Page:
My vision for MathEducators.SE is that we have a good place to ask quality questions and receive quality answers. I hope that this can be the place where people go to find answers for their questions relating to mathematics education. I would like to see questions/answers on topics like (just some random examples)
- methods of teaching
- research in mathematics education
- questions about introducing various topics
- good examples that teach a certain concept
- theories of learning
It is clear that even in this list of topics we will have different opinions. And so I believe we need to find a good way to deal with differences of opinions.
And I believe that everyone is welcome. We would not discriminate against anyone. It is not about who you are, it is about how you contribute.
That said, a core philosophy of Stack Exchange is:
We welcome questions that are clear and specific, representing real
problems that you face; Stack Exchange is not the place for
conversation, opinions, or socializing.
I think and believe that we have to respect that. We have to acknowledge that Stack Exchange is not just another forum where anything goes. We want to be inclusive, but we shouldn't accept all questions/answers. I think a this philosophy is one of the key reasons that Stack Exchange has become such a success. As I have seen it discussed on math.SE new users might feel like they are not welcomed when their questions or answers are closed or even deleted. From their point of view they are just trying to contribute. But if we want to be respected for the high quality, then that necessarily means we can't accept just anything.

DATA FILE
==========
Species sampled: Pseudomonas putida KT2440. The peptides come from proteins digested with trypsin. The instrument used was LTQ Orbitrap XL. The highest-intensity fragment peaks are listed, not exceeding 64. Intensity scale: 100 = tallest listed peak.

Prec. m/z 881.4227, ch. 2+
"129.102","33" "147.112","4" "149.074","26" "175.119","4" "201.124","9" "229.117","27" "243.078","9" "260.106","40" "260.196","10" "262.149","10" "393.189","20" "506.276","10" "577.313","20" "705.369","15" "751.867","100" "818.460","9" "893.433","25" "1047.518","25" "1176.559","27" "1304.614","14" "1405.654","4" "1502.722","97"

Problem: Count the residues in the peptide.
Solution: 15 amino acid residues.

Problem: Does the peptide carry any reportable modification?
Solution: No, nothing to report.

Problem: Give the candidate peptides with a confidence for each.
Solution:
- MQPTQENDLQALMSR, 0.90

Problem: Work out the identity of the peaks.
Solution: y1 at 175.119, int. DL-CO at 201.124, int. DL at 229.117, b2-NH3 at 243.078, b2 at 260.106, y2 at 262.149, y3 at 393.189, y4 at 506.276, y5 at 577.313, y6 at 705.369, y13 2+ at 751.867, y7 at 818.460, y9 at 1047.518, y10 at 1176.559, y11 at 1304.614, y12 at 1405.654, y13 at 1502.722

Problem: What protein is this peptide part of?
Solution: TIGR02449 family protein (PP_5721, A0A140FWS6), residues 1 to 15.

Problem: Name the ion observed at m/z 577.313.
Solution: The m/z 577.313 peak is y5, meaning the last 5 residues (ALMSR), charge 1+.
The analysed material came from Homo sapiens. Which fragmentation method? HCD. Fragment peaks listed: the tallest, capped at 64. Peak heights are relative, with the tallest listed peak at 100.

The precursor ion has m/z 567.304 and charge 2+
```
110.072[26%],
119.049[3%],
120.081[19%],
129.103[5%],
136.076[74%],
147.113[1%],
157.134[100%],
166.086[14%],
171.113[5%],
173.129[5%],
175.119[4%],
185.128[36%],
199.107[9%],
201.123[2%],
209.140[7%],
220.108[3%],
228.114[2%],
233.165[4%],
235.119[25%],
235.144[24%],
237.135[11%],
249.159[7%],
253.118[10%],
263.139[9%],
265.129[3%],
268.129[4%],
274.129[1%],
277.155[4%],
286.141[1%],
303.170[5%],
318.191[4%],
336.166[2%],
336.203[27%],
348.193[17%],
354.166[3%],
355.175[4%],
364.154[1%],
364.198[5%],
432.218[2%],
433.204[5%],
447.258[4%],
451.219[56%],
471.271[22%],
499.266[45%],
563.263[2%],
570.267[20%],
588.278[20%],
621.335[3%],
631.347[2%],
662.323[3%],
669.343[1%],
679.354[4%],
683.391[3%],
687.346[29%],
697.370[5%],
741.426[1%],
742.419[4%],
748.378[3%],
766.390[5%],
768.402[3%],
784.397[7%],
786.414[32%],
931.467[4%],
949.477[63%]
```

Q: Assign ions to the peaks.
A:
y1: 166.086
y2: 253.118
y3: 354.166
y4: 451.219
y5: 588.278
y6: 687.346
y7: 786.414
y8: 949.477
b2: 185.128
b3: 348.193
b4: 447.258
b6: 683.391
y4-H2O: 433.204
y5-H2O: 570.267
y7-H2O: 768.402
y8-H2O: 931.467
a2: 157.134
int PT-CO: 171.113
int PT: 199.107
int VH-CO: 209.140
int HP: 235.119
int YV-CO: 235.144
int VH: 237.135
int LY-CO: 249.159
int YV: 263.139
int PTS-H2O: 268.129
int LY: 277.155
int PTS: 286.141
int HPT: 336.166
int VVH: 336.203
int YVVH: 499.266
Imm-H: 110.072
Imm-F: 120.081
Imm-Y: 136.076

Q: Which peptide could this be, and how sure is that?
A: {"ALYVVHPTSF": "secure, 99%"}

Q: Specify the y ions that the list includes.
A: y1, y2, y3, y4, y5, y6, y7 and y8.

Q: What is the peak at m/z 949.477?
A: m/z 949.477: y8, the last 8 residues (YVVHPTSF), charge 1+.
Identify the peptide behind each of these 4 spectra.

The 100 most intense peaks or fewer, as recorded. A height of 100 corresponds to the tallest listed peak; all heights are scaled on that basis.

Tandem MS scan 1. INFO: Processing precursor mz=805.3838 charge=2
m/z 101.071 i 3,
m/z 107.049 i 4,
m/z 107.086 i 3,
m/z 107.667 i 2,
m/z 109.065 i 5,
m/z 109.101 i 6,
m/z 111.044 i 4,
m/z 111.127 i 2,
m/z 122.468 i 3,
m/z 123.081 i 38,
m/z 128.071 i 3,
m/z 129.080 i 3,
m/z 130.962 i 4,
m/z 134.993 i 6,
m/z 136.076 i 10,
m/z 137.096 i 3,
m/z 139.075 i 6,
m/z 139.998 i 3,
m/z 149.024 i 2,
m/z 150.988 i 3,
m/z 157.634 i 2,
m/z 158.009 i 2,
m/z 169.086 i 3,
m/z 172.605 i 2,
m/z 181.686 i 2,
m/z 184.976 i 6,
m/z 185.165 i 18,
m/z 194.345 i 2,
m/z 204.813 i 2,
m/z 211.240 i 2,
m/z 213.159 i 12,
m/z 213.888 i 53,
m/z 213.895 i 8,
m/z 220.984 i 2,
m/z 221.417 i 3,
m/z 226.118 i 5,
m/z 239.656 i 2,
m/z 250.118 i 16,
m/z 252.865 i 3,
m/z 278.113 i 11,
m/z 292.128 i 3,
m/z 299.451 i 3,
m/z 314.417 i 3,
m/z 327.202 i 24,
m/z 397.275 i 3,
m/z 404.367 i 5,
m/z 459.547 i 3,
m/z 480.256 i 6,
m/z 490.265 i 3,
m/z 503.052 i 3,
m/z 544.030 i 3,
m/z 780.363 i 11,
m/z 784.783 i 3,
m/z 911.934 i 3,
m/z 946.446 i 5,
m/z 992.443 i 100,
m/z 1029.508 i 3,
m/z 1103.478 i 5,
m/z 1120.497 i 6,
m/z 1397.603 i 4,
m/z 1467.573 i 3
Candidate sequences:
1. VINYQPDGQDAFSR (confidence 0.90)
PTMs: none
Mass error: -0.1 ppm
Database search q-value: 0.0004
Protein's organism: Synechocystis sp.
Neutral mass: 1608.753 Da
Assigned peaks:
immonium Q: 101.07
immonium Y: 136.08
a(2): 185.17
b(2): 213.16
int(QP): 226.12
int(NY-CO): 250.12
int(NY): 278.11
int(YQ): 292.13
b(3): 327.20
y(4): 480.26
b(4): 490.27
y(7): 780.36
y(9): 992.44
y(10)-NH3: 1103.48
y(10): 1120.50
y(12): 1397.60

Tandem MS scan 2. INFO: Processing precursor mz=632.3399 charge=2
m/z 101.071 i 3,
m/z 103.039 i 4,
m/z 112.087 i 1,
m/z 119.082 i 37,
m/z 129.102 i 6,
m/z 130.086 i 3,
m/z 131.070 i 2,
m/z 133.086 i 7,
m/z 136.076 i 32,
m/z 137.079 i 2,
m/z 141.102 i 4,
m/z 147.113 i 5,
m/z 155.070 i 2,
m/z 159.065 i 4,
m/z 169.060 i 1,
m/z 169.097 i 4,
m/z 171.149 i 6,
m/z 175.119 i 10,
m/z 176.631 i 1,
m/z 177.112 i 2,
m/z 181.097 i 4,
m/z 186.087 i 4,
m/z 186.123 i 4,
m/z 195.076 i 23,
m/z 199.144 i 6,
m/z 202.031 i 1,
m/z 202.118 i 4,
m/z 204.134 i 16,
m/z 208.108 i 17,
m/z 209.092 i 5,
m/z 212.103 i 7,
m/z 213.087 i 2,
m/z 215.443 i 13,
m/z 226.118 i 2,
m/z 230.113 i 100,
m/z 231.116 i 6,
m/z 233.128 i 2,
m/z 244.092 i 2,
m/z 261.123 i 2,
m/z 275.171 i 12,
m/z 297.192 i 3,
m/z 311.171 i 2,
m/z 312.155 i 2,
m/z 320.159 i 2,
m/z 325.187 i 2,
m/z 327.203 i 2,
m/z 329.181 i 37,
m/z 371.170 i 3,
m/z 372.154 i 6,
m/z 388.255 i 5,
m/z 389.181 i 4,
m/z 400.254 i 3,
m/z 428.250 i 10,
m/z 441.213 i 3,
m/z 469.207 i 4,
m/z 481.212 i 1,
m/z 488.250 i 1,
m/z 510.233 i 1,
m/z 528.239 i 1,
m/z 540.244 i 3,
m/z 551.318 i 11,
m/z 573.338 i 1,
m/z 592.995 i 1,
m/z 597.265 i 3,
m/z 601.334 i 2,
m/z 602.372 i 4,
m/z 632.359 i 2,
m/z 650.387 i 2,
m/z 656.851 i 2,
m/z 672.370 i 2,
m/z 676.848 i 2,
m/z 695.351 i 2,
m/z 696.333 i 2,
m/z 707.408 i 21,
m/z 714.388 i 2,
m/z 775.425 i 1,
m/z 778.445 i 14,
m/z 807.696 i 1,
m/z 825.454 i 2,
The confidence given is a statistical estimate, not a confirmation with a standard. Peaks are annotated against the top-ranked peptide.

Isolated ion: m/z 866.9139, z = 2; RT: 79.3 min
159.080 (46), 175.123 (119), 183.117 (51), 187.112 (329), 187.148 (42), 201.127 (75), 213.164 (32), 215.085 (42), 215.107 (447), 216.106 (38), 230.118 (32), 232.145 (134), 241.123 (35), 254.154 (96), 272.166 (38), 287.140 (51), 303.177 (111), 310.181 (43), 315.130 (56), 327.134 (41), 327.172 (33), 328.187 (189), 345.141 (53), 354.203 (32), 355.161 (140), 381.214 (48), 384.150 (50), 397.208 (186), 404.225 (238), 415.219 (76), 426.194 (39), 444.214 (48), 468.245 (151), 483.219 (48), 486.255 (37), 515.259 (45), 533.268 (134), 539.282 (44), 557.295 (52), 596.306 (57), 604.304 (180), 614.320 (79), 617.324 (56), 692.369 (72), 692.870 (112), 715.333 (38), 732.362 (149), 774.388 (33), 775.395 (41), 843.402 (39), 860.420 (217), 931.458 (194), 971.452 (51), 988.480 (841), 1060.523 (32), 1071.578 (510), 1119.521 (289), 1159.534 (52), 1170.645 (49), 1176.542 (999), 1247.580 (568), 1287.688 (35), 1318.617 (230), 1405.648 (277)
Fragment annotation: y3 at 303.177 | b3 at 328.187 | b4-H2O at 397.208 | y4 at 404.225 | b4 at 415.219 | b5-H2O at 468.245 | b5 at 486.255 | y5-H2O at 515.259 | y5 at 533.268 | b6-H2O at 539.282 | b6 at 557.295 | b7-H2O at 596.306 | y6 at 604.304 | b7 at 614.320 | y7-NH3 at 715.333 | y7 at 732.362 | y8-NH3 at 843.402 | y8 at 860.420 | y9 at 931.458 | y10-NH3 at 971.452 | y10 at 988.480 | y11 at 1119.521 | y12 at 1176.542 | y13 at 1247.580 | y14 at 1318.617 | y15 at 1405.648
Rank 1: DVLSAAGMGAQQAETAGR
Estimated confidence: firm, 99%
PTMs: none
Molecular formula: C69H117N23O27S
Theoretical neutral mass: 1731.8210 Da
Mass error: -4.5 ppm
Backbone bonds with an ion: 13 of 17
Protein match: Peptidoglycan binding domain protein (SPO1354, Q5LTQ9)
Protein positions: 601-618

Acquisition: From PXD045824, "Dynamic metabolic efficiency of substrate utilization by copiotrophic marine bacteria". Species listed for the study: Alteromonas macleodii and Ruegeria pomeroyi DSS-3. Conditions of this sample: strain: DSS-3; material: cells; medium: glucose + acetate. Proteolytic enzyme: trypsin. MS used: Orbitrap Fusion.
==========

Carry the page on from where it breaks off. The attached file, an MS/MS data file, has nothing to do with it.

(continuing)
I am afraid that if we allow answers that rely too much on personal anecdotes and experiences we end up just starting discussions and arguments. The stronger users will then end up running the whole site and we end up turning professional educators away.
Also, if we do not obey by this general philosophy, I would be afraid that Stack Exchange would shut the site down for us. But maybe one of the higher level moderators could address this for us.
But again, education will depend heavily on experience and personal stories. This is certainly much of my approach to teaching. I base my philosophy on what I have actually experienced. But I also acknowledge that when providing an answer I need to do more than just say " I feel like ...", "In my experience ...". I need to be more objective. And this all starts with having questions that are well-defined. Questions that have as definite answers as we can.
One way we can get good answers would be to require (yes require) that the answer is based not just on opinion. The answer always should contain objective information that contributes to answering the questions. So this could for example be citing research in mathematics education. I agree with Potato that there is a ton of good research out there. And we could probably all learn a lot from studying some of this.
This is a site for mathematics educators and people interested in mathematics education. By forcing ourselves to have to support our position with objective data, then that will increase the quality of the answers.
Yes, this means that it will take a bit longer to write an answer. But if we get better answers, maybe that is OK?
So, my vision is to see quality questions that have quality answers that make you have to think. Answers that encourages further study and though about the question.